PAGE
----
### What happens when you’re hit by a marshmallow moving at light speed

#### Last week I made a flippant comment on Facebook about the kinetic energy a marshmallow would have were it accelerated to lightspeed.

I knew it would be giganormous. Needless to say, being a bit of a geek, I then had to go and figure out exactly what it was.

First, though, a few words of explanation. Kinetic energy is the amount of energy that something moving possesses, because it is moving. When it hits something that isn’t moving, the energy is transferred to the at-rest object. A cute toy known as a Newton’s Cradle demonstrates this in action.

The ball hits the row of stationary balls; energy is transferred through the line and the one at the end bounces off. Because the balls are steel, it’s fairly efficient. If the cradle used marshmallows, a lot of the energy would instead go into squashing the marshmallow, because it isn’t a particularly solid object (and there are other issues such as stickiness).

The thing is, kinetic energy isn’t linear, not even in the everyday world described by Sir Isaac Newton. His equation is Ke = ½MV2, where Ke is kinetic energy (in joules, an international standard measure of energy), M is mass. Since we’re using SI, that has to be grams, kilograms etc, and V is velocity – again, in SI terms,  a measure of metric distance per second.

Because the equation invokes the square of the velocity, it means that kinetic energy rises sharply. If you double the velocity, you quadruple the kinetic energy. It is not linear.

The problem, as our friend Dr Einstein pointed out, is that Newton’s mechanics don’t fully describe what’s happening out on the edges of physics. In late 1905, Einstein published his theory of Special Relativity, built in part on earlier work by other physicists, which included the famous Einstein relationship equation.

You know it. But I’ll repeat it anyway: E = MC2.

The thing about this one is that everybody knows it, but few realise what it actually means. It does NOT mean that energy becomes mass at light-speed, or vice-versa. But what it DOES mean is that a little bit of mass is the equivalent of a lot of energy. That feeds into relativistic calculation of kinetic energy, which is basically the same as Newton’s at low relative velocities. That changes the closer you get to lightspeed – it’s a logarithmic curve, which means it starts off virtually flat, then tips up and goes nearly vertical as you approach C.

In point of fact, Einstein’s relationship equation actually describes is both the relativistic and the potential or ‘rest’ energy of a mass, and it can be used to derive this equation for relativistic kinetic energy alone:

Where Ke is kinetic energy, c2 is the velocity of light squared, m is mass and v is velocity (all expressed in same-unit systems such as SI). If you solve it for v = c – in other words, for something travelling at the speed of light, the answer is ‘infinity’, which is one of several reasons why you can approach lightspeed but can’t reach it.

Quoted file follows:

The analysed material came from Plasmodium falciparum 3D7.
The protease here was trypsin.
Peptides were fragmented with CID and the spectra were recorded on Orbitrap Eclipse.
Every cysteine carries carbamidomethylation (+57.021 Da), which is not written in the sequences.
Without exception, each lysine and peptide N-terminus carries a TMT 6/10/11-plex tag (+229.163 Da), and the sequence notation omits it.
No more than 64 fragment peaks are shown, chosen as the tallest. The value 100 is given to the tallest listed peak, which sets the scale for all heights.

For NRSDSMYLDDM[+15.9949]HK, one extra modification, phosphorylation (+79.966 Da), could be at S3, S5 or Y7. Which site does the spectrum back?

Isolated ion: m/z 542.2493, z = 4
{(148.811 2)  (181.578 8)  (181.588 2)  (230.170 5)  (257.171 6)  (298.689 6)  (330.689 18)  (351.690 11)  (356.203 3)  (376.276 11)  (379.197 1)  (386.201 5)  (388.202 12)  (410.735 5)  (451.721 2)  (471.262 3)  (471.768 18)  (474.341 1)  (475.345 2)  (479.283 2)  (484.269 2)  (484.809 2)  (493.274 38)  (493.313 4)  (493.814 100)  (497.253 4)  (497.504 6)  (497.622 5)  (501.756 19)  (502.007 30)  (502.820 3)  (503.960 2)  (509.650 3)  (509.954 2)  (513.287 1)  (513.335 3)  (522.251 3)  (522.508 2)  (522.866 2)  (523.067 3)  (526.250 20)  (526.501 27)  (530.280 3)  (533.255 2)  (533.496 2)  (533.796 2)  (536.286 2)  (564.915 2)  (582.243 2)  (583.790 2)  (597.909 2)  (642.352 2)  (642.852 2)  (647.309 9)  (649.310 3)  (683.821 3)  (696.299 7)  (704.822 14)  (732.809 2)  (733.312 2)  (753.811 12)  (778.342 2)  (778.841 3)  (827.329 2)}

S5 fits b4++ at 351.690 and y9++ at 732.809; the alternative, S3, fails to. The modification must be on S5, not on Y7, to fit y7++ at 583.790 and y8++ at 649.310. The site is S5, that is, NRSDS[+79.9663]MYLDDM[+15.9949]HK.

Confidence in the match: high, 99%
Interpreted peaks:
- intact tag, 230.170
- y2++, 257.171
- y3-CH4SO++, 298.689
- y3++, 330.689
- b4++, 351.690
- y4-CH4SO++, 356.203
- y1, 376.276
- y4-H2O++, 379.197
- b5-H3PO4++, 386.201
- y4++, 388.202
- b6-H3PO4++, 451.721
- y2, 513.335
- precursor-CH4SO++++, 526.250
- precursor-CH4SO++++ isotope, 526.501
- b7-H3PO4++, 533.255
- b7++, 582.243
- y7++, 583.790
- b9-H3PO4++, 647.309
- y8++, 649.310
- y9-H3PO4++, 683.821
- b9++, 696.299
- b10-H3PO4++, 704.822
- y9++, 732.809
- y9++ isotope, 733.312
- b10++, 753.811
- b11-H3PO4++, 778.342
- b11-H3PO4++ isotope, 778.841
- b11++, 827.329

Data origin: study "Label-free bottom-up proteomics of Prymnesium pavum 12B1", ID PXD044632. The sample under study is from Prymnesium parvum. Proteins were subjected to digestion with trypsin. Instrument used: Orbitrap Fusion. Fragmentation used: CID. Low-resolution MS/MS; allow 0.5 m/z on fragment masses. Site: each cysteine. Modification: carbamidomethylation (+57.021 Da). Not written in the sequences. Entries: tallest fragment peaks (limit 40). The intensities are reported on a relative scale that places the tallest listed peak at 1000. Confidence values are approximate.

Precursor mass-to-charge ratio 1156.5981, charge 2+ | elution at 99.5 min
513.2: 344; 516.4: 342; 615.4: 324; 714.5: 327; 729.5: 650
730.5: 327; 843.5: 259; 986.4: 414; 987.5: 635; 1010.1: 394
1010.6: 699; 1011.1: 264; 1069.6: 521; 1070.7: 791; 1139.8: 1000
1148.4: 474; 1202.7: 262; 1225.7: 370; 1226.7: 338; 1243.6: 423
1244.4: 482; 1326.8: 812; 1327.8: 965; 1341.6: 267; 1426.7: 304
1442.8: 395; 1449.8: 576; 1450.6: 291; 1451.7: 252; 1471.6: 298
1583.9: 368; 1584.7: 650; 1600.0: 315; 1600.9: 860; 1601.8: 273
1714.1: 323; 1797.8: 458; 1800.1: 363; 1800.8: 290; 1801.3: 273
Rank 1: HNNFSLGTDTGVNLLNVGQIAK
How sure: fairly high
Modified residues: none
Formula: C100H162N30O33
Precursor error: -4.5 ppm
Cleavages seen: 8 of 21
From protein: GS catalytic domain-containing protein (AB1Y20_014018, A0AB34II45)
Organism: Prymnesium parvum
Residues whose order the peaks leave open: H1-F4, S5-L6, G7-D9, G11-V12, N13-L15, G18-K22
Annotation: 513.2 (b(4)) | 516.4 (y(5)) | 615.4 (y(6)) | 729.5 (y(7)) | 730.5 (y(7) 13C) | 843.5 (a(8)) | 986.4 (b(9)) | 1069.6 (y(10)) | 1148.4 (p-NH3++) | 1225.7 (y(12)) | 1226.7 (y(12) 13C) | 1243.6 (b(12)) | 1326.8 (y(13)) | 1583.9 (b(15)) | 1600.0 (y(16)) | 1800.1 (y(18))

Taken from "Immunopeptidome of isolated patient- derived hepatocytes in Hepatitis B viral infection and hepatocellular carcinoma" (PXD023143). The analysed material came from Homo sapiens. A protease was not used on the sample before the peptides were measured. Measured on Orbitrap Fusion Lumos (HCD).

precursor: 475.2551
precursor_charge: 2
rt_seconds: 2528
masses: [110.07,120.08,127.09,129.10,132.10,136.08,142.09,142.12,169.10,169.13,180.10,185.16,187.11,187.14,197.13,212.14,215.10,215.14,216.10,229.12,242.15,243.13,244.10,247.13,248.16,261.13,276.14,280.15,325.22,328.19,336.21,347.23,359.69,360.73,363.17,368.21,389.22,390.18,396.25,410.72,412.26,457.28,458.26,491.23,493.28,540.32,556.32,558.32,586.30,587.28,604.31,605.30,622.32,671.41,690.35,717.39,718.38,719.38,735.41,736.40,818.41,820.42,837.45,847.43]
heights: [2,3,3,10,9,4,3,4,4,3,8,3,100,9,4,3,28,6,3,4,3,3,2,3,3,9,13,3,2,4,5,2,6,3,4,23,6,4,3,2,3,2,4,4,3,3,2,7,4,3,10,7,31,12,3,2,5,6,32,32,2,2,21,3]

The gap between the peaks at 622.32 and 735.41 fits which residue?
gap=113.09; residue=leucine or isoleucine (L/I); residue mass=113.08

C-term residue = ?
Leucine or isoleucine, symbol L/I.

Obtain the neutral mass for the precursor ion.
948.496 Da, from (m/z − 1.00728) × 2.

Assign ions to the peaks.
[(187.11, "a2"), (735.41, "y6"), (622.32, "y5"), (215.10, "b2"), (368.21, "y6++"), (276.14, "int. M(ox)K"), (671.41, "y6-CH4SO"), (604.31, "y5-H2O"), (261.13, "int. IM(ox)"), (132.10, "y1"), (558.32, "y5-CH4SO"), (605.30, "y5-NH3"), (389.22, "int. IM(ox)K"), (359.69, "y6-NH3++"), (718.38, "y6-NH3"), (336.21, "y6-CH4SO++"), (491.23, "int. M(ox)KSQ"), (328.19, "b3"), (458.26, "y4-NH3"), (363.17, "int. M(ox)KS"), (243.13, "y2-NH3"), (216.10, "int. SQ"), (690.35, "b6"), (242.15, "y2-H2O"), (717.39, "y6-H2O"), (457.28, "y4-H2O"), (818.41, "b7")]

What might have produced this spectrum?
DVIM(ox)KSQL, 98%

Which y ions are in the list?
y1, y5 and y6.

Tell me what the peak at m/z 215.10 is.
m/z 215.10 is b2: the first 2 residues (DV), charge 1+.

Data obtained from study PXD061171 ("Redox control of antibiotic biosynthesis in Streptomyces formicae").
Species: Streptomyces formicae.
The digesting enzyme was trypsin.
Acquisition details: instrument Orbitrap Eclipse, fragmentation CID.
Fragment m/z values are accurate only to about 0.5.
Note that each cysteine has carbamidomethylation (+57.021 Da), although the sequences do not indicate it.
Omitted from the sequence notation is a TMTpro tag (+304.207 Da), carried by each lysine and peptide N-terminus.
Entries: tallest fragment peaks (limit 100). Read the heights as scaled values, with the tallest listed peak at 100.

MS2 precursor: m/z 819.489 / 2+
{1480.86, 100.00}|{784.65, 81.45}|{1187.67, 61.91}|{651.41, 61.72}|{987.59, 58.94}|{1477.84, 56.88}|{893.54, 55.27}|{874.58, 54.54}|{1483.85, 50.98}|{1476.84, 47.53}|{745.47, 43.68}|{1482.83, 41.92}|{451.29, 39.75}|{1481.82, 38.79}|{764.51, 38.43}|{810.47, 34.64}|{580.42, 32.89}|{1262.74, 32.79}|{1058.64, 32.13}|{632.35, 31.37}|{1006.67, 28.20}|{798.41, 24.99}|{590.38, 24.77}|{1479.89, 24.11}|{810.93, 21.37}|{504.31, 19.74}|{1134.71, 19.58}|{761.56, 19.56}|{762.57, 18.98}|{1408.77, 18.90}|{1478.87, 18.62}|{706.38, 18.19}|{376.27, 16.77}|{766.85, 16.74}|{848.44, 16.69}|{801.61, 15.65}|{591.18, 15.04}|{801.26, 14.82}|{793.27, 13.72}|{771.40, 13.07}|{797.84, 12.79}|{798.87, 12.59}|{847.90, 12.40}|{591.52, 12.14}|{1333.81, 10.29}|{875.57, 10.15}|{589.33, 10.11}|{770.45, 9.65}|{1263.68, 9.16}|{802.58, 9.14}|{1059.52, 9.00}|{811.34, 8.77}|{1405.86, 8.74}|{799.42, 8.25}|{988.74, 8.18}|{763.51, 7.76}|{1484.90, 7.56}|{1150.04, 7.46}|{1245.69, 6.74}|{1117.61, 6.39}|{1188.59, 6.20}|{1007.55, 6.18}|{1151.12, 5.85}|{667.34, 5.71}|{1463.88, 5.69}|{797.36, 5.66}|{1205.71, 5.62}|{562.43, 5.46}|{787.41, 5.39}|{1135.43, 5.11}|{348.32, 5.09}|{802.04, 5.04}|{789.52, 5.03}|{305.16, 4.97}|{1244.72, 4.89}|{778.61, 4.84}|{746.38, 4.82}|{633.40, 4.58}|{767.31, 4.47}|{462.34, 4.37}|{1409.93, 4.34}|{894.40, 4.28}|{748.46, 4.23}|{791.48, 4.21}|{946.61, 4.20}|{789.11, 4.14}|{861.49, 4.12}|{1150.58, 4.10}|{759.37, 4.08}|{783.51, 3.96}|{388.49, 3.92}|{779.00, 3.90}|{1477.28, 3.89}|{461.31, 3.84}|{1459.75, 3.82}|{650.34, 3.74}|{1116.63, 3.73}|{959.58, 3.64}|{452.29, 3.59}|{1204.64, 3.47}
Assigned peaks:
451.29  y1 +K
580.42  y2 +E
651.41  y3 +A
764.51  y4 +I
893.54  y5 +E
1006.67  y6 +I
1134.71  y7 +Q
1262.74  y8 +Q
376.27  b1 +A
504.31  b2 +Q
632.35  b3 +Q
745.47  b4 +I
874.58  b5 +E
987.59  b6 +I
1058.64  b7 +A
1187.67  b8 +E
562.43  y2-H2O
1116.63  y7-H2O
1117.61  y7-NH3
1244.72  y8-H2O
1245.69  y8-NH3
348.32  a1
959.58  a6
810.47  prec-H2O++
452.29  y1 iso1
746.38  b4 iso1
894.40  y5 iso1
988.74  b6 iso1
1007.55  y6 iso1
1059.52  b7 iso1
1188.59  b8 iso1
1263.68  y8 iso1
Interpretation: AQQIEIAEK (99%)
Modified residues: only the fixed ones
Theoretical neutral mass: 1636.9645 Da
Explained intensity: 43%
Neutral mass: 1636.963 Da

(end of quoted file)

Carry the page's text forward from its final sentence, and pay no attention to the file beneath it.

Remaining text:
Now the marshmallow. According to a quick Google search, a marshmallow has a typical mass of 7 grams, and let’s suppose it’s moving at 0.99 percent of the speed of light. How much kinetic energy does it have? If you take 0.99C as 2.96 x 108 metres/second, the relativistic kinetic energy in joules is 3.695 x 1016 , which equates to 3695 terajoules and is meaningless in everyday terms.

Or is it? Let me put it this way: a locomotive with a 3500hp motor, going flat out, is generating 0.000002609949550538 terajoules a second. Actually, that’s a silly comparison. This moving marshmallow is more powerful than an express locomotive!

It turns out that a marshmallow moving at 99 percent of the speed of light has 58.6 times the relativistic kinetic energy as was released by the Hiroshima bomb, which was a mere 63 terajoules. So we’re actually talking the energies of a respectable Cold War-era nuke here.

This immediately begs a lot of questions. If relativistic marshmallows got popular, who’d get the pink ones and who’d get the white ones, and would there be a difference? Would politicians worry about not having as many as the other side – a kind of ‘marshmallow gap’, like the ‘missile gap’ of the late 1950s only sillier? And would people have to set up treaties to limit the number of marshmallows each side had? I think I should probably stop there.

If you want to know more about Einstein and his stuff, and in general about how weird our universe actually is, check out my short book Explaining Our Weird Universe 1, which is a quick overview – no equations, promise!

## 7 thoughts on “What happens when you’re hit by a marshmallow moving at light speed”

1. Would the Kinetic energy change significantly if the marshmallow was stale? Just wondering. 🙂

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1. What worries me about different coloured marshmallows isn’t so much the ‘blam’ effect at lightspeed as whether they taste differently…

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1. Why yes! Perhaps the pink marshmallows are the ones approaching (in a kind of faded ‘red shift’ kind of way and the white those with zero relative velocity?)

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